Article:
Pandora and Amazon dipping their toes in the $5 water could be a gateway to a new round of streaming discounts though. Whenever Spotify runs a sale (like the recent $3 for three months student special) its paid subscriber numbers rise pretty quickly, although it’s yet to be seen what the churn rate for those new subscribers is. That’s not enough evidence for the labels however, who still cling to the $10 per month price point as the floor that will never go lower. [Read more on Forbes…]
If you ever wanted to hear a true Hollywood story, then you’ll love this week’s episode of my Inner Circle podcast. Engineer Tom Weir has had some studio experiences that you could only get if you grew up in Southern California, and you won’t believe how cool some of them have been.
Tom is also the owner of Studio City Sound, and we’ll discuss just how different having a Hollywood-area studio is compared to almost anywhere else in the world.
In the intro I’ll take a look at what people are really listening to when streaming (it’s not what you think), and talk about the famous console from Abbey Road Studio 1 being up for sale.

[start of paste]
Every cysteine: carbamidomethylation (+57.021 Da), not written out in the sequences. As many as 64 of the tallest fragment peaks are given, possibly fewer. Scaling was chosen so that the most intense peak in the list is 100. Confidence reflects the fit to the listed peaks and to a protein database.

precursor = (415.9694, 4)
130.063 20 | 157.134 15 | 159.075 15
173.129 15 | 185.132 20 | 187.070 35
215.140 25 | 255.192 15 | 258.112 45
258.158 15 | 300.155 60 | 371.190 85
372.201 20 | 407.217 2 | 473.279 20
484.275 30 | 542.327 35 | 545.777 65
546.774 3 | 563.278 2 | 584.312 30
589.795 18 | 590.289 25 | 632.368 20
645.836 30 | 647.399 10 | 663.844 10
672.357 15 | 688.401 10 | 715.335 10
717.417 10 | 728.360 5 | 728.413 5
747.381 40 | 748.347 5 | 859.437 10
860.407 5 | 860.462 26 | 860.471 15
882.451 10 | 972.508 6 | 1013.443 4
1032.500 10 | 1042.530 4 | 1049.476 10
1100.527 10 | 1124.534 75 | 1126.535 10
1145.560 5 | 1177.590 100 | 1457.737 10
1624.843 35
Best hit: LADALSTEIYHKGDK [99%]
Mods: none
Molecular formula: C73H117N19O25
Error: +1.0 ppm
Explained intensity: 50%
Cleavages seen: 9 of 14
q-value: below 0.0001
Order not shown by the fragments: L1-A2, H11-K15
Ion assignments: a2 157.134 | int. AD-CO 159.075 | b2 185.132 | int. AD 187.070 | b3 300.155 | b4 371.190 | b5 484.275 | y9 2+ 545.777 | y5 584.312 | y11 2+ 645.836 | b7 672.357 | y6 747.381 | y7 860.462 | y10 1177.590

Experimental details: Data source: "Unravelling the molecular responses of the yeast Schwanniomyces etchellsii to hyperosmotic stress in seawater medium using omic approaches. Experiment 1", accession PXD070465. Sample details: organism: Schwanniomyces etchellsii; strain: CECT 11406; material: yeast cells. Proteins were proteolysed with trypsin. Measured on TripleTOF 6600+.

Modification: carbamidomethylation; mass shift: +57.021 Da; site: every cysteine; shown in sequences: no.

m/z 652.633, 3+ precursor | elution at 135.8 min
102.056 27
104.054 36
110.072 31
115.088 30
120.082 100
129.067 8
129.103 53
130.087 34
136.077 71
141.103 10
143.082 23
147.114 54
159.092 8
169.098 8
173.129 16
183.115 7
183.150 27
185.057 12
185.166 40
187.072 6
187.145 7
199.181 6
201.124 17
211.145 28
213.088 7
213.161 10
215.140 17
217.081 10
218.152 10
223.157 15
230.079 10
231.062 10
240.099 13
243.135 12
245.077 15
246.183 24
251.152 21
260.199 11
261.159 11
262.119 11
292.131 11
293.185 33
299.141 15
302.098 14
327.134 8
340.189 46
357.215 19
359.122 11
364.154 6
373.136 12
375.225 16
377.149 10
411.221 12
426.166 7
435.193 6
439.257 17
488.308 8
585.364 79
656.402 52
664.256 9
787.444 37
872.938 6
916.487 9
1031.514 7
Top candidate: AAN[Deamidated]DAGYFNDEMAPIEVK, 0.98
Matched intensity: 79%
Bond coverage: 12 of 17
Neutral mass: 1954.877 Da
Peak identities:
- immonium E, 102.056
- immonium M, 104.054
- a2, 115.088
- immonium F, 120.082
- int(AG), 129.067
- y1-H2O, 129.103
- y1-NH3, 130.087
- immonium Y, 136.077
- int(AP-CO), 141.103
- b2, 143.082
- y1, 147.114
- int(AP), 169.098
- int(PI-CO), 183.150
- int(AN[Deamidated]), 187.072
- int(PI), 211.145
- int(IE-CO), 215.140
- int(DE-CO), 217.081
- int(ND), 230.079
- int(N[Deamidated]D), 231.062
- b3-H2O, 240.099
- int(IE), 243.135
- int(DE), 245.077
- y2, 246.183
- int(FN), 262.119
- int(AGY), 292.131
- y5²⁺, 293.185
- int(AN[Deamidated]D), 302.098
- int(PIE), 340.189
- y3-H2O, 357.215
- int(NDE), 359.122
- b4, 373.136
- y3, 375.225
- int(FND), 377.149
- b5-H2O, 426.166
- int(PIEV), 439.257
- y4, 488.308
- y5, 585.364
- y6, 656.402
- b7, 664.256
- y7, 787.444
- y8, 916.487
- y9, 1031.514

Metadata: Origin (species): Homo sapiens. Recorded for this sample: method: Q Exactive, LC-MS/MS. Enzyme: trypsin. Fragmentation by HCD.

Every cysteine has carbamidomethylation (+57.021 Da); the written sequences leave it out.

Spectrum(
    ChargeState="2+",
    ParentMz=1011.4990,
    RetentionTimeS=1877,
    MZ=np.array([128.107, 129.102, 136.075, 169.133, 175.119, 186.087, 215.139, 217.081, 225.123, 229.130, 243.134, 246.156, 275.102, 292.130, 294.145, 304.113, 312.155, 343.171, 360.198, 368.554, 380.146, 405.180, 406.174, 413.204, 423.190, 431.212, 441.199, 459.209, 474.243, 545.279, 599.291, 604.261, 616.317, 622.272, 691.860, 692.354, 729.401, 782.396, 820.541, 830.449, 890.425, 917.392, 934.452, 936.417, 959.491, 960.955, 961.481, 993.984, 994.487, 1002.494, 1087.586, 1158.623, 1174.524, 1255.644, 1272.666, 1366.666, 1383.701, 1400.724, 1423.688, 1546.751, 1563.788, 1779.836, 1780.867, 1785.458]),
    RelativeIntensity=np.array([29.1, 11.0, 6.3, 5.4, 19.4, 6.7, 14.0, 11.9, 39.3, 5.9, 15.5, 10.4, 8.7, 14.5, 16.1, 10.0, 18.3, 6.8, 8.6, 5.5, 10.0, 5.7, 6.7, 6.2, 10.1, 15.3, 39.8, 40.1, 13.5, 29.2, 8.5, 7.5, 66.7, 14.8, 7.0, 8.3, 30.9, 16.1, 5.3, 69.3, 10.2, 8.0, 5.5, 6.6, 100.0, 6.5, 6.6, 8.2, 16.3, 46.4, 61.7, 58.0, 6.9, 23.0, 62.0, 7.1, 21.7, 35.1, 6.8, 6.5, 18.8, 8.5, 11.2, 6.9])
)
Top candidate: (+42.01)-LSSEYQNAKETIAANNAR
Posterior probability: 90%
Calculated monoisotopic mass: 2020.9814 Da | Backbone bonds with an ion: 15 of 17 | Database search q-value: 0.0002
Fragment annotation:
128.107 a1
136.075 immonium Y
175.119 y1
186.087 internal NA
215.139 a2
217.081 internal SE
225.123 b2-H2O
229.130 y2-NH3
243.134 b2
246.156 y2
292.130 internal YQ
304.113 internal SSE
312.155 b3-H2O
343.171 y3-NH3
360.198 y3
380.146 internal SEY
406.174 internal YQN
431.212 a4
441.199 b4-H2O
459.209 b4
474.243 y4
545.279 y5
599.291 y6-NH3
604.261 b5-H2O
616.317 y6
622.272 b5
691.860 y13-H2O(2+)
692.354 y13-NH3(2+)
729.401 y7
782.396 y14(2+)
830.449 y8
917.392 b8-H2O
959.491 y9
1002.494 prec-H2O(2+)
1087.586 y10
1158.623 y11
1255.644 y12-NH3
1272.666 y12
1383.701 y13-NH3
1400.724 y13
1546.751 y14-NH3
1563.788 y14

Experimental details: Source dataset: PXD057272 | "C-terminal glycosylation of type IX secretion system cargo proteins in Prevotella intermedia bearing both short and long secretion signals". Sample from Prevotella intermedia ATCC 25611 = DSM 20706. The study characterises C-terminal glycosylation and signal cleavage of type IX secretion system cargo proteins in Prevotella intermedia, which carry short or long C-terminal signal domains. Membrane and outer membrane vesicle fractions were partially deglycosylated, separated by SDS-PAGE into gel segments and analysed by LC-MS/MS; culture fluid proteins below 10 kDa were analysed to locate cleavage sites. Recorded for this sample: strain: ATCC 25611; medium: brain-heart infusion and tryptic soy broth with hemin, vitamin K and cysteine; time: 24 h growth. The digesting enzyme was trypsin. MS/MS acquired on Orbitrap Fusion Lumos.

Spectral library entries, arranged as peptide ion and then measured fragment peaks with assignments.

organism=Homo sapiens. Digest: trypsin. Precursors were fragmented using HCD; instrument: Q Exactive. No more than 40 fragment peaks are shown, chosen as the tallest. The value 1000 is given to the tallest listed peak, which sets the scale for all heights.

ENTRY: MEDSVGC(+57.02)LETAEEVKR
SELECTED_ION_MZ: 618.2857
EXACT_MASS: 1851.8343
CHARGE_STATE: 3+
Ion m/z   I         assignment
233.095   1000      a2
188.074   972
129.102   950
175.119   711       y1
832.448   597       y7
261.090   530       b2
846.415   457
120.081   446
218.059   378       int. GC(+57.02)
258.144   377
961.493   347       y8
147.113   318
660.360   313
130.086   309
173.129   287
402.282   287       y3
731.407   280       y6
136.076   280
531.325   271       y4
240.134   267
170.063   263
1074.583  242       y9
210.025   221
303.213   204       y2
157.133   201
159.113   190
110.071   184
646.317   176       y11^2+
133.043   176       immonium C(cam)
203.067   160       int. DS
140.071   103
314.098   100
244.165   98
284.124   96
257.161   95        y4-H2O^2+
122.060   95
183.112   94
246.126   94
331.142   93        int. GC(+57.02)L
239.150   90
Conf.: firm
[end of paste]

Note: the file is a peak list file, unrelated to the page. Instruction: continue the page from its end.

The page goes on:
Note: Here’s a guest post from Caroline at Culture Coverage.
In a world of free music, not all streaming services are created equal.
Between premium subscriber systems and free platforms with limitless libraries, there are a lot of options that can cloud a music lover’s desktop and not provide any real advantages. For these five industry leaders, however, it can be a different story. To figure out the future of streaming, check out this list of what’s up and what’s worth a listen.
As the behemoth winner of the streaming music world, Spotify started out just like any other digital age streaming startup, but it’s as much about what critics would consider faults as it is about its apparent successes; the truth is, everything is working for it. The easy-to-use interface, the completely free use of its music catalogue and mobile listening features make it perfect for all ages. Customizable playlists, radio stations, and great social features that mean easy sharing—it’s easy to see why Spotify is top dog in a world of free music. From customized Discover Weekly playlists tailored to your likes and cool features like the one that matches your songs to your running pace, this service is one that only gets better.